by Kurt K. Hendel
Bernard, Fischer, Westberg Distinguished Ministry Professor of Reformation History
Does it really surprise you that the disciples were debating about who among them was the greatest? Should they, perhaps, even be admired and applauded for doing so? After all, Jesus had given them a special status by choosing them to be His initial followers, to benefit from His teaching, to observe His ministry, to become the leaders of those who would join their ranks. Is it so difficult to imagine that parents, teachers, friends and colleagues during the first century of the common era encouraged their children and each other to be the best that they could be, to strive for greatness, to be outstanding rather than mediocre, just as parents, teachers, friends and colleagues urge us to do today? The people of Jesus' time must have admired greatness just as we do. They must have viewed it as something to be celebrated, encouraged and emulated. Greatness must have been awarded with fame, public attention and perhaps even economic benefits, as it surely is today.
The issue in the gospel lesson for this week is not the notion or ideal of greatness. Rather, the issue is the disciples' and, dare I say, our understanding or definition of greatness. The text clearly implies, indeed, it asserts that there was something wrong with the disciples' debate about who was the greatest. The disciples themselves recognized that this was the case because when Jesus asked them what they were discussing their response was absolute silence. They obviously did not want Him to know the topic of their conversation, most likely because they sensed that there was something problematic about what they had been debating and perhaps they were even embarrassed about their own self-perception and desire to be the greatest. It is also interesting to speculate why they had the conversation. It may be that they had a lofty view or high expectations of themselves. Perhaps they were focusing on the power dynamics within their community and each coveted authority and privilege. They may have been eager to discover what their colleagues thought about them. They may even have believed that greatness would be the criterion which would determine who would ultimately be the closest and dearest to Jesus, who might become His most trusted follower, who might be chosen to be His most intimate confidant and advisor and who would likely be designated as His successor. The text does not clarify the disciples' motivations, although it is possible that some or all of these concerns explain their conversation. I also wonder what criteria they used to determine who was the greatest. Were exceptional intellectual gifts, perseverance, courage, loyalty, creativity, leadership potential and a charismatic personality significant criteria? Again, we do not know, but it would not be surprising if they defined greatness in these or similar terms. We surely do. What seems to be rather obvious is that being the last and a servant were not criteria which qualified any of them for greatness.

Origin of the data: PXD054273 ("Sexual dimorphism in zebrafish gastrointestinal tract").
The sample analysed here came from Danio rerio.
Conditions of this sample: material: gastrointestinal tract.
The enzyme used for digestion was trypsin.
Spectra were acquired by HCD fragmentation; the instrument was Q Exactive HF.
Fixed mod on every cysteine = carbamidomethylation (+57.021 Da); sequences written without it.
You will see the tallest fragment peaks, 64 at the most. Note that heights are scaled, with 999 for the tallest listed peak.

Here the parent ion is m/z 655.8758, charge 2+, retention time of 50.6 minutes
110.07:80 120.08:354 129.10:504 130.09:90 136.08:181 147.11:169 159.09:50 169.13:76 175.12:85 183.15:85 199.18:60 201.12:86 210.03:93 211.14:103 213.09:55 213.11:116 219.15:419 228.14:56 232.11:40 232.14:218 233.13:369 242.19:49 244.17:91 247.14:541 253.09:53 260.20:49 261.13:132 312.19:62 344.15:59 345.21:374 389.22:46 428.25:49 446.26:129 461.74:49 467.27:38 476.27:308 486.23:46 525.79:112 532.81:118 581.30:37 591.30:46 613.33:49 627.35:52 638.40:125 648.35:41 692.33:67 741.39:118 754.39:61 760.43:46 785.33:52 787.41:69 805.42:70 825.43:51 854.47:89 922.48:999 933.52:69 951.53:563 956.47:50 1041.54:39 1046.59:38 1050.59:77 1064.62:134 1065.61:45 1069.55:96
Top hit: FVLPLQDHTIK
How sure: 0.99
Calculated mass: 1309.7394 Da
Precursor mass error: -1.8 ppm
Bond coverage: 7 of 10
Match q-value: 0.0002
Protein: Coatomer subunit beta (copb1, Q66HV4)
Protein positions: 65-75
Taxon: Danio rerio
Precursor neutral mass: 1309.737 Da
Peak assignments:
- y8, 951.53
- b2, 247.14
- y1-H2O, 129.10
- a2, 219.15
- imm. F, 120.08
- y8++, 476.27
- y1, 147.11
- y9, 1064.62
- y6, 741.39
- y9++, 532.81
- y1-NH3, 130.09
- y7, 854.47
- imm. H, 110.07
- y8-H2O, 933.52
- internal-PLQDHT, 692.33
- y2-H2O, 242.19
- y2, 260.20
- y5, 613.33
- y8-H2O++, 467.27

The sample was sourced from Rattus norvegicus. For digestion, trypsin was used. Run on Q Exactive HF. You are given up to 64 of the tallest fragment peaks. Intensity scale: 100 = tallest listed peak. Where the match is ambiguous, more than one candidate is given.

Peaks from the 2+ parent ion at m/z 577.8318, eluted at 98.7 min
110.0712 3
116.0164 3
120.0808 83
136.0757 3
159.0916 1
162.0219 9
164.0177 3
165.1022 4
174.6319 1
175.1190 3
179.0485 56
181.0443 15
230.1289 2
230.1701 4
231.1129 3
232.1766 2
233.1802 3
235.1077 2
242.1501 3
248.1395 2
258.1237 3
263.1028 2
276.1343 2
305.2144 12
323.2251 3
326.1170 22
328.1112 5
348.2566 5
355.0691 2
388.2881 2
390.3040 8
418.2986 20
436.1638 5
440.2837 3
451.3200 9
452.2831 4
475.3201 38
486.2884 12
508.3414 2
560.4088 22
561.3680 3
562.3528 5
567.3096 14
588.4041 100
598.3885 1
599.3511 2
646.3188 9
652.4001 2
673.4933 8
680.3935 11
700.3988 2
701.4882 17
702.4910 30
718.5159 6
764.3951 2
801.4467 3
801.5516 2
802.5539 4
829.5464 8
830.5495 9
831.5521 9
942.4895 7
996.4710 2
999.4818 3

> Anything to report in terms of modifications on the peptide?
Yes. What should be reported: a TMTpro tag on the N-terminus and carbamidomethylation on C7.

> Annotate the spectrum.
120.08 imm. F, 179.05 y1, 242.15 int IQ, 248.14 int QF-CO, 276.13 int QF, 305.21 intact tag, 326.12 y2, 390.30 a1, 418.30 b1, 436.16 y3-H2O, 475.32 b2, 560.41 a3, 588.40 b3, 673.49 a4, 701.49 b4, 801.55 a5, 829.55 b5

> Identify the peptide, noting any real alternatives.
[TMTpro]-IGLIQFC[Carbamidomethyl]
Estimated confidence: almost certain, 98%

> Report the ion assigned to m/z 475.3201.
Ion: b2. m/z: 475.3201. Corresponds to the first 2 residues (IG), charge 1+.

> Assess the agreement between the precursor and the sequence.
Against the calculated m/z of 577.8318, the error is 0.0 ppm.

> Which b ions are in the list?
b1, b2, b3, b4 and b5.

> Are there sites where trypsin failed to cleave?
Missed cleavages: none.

It should also not surprise us that Jesus responds to the disciples' conversation with a dialectical word, a word that is both law and gospel. Jesus' short, yet incisive instruction was a word of law because it clearly rejected their perception of greatness and confronted them with their misperceptions and brokenness. It was a word of law because it challenged the disciples' priorities, ideals and perspectives. The One who was aware of the disciples' conversation, even though they refused to share what they had been discussing, exposed their ambition, self-centeredness, pride, competitiveness, desire for power and authority and their failure to comprehend what Christ had been teaching and modeling for them. All of this was revealed by Jesus with a simple, though telling, question and with a short, though radical, statement. His words were law because they silenced the disciples in the presence of their teacher and, most importantly, before God. They had nothing to say. They could not defend themselves. Their world was turned upside down, and they realized once again how much they needed to learn, how skewed their priorities were, how different their ways were from Jesus' ways. One of the functions of the law is to reveal sin, especially when sin is not recognized or when is denied; especially when human beings have an unrealistic or erroneous self-image. The law is then brutally honest, and it reminds us again and again who we are and that God knows us better than we know ourselves.
However, the unique power and character of God's word is confirmed by the fact that Jesus' words were not only law but also radical good news. "If anyone would be first he must be last of all and servant of all." At first glance, this does not particularly sound like good news, but it is precisely that. After all, Jesus indicates to the disciples that they can be so much more than they imagine or than they expect of themselves. He provides them with an alternative vision of who they are and how they are to act. Please note that Jesus does not reject the notion of greatness but affirms it. Greatness is a worthy ideal, and it should be sought. However, Jesus redefines greatness. The greatest is the one who is last and who is servant, not the one who is first, who is in the limelight, who is served, whose rewards are fame, power and wealth. Christ's words are gospel because they provide His disciples with a new vision of their identity and of their vocation. They are gospel because they can also empower Christ's disciples to affirm that vision and to pursue their vocation with joy and faithfulness.